Please visit Eli’s website for more information about her and the book. Thank you for your fantastic answers, Eli!

April reading round-up

1. Love/Pride – Ellipsis Zine. There are some lovely pieces of flash fiction in here – my favourites were She’s Not There by Rosie Garland Repetitions by Laura Clay and How to Love Your Child Without Your Neighbour Reporting You to Child Services by Christopher Allen.

2. The Overstory – Richard Powers. I was daunted by this, and a little frustrated by the stop-start nature of the first hundred pages (essentially around ten short stories about individuals set at various points over the past two hundred years). The writing is gorgeous, though, and the tree theme kept me at it long enough for the stories to start coming together, at which point the novel really took off. A beautiful, compelling book; my only criticism is of the ending, which didn’t, to me, live up to its promise. It also left me feeling worn down about activism/the planet in a way that David Wallace-Wells’s The Uninhabitable Earth (March reading) didn’t.

3. America is Not the Heart – Elaine Castillo. I enjoyed this lesbian communist Filipino story, and if that summary hooks you in any way, you probably will, too.

4. The Hidden Life of Trees – Peter Wohlleben. For various reasons, I’ve been reading this for months and months, in little snatches. It was especially lovely to finish it alongside The Overstory, since Powers has obviously read work akin to Wohlleben’s. Highly recommended.

5. There There – Tommy Orange. I really, really enjoyed the set-up for this; multiple character narratives that come together in something bigger is exactly my kind of book. IMO it didn’t quite follow through with the ending, but I really want to see what Orange writes next.

6. Two Serpents Rise – Max Gladstone. The second in his Craft Sequence – enjoyable and thought-provoking, but it didn’t grip me the way the first one did (that may be my fault, as it was my bedtime reading).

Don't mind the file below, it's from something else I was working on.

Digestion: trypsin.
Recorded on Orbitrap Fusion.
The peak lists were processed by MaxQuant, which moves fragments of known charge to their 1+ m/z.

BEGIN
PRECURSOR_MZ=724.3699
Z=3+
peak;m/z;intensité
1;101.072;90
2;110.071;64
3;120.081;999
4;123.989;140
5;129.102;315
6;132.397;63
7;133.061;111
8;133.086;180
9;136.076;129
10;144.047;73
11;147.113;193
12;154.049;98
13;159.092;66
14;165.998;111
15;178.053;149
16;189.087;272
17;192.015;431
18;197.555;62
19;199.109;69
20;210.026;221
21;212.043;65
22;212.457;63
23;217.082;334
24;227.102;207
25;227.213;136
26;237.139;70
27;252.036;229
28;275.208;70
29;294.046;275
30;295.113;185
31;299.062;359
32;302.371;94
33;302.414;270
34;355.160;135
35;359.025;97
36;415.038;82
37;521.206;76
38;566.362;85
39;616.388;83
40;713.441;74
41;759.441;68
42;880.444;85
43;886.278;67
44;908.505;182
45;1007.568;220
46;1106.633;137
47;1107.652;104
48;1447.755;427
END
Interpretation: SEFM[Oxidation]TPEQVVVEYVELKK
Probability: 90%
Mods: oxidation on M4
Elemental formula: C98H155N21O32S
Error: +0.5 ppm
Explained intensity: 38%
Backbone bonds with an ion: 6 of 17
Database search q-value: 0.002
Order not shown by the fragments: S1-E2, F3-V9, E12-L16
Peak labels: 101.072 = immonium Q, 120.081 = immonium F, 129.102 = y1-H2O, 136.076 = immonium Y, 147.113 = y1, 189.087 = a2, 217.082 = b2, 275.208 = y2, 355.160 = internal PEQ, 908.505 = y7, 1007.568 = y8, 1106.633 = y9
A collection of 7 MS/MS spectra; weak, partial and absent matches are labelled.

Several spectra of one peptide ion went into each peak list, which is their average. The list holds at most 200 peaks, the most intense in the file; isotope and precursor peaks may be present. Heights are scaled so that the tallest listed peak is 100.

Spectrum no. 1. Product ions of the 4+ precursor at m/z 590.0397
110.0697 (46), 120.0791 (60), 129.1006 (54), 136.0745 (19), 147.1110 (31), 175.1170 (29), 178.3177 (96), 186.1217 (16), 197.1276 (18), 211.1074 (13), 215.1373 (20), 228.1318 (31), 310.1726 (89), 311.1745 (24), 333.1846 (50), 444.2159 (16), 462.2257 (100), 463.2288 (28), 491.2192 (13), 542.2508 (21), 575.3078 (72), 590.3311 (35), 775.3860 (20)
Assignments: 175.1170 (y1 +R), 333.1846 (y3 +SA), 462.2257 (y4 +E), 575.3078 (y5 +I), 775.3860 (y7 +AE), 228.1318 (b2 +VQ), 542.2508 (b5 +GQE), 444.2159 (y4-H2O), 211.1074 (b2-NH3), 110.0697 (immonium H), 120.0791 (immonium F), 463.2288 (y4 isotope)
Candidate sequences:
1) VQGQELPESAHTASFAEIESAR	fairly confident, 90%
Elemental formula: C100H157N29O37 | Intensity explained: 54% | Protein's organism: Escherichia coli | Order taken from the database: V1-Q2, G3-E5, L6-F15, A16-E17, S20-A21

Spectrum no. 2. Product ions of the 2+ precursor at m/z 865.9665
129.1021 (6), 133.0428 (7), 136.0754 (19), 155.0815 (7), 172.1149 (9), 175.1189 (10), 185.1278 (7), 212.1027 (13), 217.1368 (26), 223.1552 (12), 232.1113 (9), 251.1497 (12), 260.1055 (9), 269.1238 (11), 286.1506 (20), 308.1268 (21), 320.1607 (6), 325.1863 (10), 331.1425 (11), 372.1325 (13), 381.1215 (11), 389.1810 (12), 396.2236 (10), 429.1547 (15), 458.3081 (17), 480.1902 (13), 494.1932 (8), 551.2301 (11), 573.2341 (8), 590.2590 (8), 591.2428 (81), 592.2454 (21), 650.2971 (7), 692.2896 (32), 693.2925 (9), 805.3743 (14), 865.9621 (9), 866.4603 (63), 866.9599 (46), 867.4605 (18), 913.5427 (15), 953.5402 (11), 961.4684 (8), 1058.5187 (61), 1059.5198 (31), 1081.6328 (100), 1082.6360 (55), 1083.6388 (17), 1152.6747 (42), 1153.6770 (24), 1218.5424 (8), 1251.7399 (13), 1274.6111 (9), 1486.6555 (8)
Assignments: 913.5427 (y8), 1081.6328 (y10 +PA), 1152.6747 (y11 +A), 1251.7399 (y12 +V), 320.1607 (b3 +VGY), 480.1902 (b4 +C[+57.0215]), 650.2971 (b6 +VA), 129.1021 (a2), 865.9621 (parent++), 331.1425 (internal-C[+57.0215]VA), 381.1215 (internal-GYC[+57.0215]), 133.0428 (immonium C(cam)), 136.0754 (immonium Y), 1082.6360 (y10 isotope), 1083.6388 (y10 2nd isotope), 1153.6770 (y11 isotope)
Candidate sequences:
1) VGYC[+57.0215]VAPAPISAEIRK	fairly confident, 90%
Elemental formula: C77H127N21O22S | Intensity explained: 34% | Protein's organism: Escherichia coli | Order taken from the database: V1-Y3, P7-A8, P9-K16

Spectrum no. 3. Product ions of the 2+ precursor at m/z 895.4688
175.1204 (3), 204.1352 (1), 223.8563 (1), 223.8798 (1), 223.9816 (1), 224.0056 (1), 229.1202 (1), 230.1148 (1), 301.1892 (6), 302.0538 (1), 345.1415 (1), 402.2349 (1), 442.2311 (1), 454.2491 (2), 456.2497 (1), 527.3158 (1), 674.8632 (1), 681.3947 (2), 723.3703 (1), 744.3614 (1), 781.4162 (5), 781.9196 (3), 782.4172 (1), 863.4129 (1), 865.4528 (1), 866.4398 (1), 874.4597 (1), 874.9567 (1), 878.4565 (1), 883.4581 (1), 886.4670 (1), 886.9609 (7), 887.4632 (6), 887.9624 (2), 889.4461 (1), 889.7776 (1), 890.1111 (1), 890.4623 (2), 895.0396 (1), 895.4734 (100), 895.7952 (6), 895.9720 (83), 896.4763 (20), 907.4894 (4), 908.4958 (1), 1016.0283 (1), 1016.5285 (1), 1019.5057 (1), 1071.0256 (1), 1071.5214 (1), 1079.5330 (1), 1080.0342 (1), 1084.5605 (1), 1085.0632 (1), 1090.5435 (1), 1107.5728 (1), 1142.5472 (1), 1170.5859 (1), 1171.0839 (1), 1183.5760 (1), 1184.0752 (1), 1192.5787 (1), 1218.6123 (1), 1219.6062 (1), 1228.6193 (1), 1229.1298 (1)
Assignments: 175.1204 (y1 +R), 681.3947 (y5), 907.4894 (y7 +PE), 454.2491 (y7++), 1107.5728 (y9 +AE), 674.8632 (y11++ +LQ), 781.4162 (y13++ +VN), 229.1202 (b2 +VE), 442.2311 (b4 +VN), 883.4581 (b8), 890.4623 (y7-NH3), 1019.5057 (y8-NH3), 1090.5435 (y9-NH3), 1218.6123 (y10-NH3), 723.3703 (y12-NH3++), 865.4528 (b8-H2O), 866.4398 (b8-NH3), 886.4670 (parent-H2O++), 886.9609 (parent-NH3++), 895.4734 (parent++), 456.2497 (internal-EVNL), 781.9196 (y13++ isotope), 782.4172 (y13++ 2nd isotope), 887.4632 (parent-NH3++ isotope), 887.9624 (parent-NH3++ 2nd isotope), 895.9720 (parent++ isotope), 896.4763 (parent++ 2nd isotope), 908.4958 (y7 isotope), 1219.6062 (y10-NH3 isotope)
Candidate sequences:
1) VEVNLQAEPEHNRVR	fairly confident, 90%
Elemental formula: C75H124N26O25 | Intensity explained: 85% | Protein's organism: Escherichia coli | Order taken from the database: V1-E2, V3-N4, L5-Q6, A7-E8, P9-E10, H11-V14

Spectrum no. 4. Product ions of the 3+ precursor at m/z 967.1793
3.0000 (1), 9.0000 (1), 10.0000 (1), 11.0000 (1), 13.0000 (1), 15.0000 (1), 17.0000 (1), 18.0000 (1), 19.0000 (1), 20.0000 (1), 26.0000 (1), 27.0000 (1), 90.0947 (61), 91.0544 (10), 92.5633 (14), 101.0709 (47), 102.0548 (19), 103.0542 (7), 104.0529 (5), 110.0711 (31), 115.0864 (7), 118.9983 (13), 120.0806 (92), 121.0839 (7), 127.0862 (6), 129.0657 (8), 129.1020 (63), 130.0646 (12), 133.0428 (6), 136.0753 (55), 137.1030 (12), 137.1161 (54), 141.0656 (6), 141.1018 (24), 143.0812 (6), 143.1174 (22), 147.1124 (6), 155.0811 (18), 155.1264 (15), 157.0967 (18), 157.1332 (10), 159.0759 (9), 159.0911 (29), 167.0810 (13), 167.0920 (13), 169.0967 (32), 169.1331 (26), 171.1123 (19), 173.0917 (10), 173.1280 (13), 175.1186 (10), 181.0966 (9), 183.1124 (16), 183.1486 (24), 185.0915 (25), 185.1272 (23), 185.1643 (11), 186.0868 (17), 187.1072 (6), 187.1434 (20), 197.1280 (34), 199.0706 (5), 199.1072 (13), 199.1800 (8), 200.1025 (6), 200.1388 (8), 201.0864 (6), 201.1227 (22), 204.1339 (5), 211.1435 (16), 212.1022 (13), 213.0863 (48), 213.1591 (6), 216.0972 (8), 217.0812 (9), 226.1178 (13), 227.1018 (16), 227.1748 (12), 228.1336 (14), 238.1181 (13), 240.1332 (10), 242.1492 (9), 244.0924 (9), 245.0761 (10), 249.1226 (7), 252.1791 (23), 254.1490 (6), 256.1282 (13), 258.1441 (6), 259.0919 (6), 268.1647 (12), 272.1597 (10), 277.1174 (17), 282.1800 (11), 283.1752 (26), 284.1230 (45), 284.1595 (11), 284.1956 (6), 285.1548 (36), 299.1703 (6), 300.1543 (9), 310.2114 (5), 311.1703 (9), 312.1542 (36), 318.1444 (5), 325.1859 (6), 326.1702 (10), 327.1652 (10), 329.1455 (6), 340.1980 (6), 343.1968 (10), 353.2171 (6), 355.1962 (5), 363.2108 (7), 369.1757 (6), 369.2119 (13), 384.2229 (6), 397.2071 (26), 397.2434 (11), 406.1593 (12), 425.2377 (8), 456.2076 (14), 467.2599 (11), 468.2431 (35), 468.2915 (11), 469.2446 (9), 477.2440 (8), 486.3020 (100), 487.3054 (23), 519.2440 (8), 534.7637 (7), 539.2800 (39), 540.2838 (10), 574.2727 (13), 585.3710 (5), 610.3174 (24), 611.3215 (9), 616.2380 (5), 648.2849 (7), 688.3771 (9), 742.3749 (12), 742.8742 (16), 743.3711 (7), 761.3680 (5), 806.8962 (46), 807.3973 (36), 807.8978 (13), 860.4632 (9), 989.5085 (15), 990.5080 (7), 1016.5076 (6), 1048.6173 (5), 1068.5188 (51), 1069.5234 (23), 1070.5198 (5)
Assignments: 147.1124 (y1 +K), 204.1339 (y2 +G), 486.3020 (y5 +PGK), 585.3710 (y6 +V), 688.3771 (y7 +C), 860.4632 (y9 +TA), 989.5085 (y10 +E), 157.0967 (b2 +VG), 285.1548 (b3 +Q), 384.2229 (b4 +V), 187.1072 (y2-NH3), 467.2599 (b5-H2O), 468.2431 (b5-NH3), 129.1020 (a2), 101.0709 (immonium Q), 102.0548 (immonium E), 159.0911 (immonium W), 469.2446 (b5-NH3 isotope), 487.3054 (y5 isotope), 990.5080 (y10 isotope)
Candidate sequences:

7. Speak No Evil – Uzodinma Iweala.

8. Murray Constantine, aka Katherine Burdekin – Swastika Night. Because women have always written prophetic utopias and dystopias, too, and damn, this one is terrifyingly grim. Seven hundred years after Hitler died, he is revered as a god, Germany and Japan have divided the world between them, and women are regarded (and treated) as subhuman. Doughty Englishman Alfred encounters a Knight (named, intriguing, von Hess) who unburdens himself of a secret: not only was Hitler short, dark-haired and dumpy, but women were once beautiful and the equals of men. The book is long on philosophical discussion that’s sometimes utterly chilling, but still very worth reading. Btw, this book was published in 1937! I find it both fascinating and horrifying that Burdekin could extrapolate to that extent – but I also see it as proof that many of the discussions in our public discourse today were also playing out in the 1930s. Hmm.

9. Hunger – Roxane Gay. I love Roxane Gay, and this book made me so sad. On one hand, as someone with disordered eating I recognised a lot of her thinking about food and the way she uses it. On the other hand, I’m not a plus-size person, but her beautiful writing made me feel acutely and in many different ways the pain of being in her body. Then there’s the horrific story that precedes her first period of weight gain – and again, I understand why she would be fascinated with the perpetrator of her pain. But the point at which I burst into tears and couldn’t stop for ten minutes came as she related the time her worst fears came true at a literary event in NYC. I don’t know why this upset me so much, and perhaps it doesn’t matter. What matters is that Roxane Gay is a beautiful human and an amazing writer, and this book is well worth your time. Everyone’s time.

10. Strix Issue 6. I ordered this thinking I was getting a little local publication, and was blown away by the first few poems by Jane Burn and others, plus the story Foundations by LC Elliott. Then again, they had a thousand submissions for this issue, so it’s not surprising that the standard is so high.

11. To Love and Be Wise – Josephine Tey. I’ve been gradually picking up Tey’s Alan Grant books (having read The Daughter of Time in my teens as every good Ricardian should), and this one was a gem.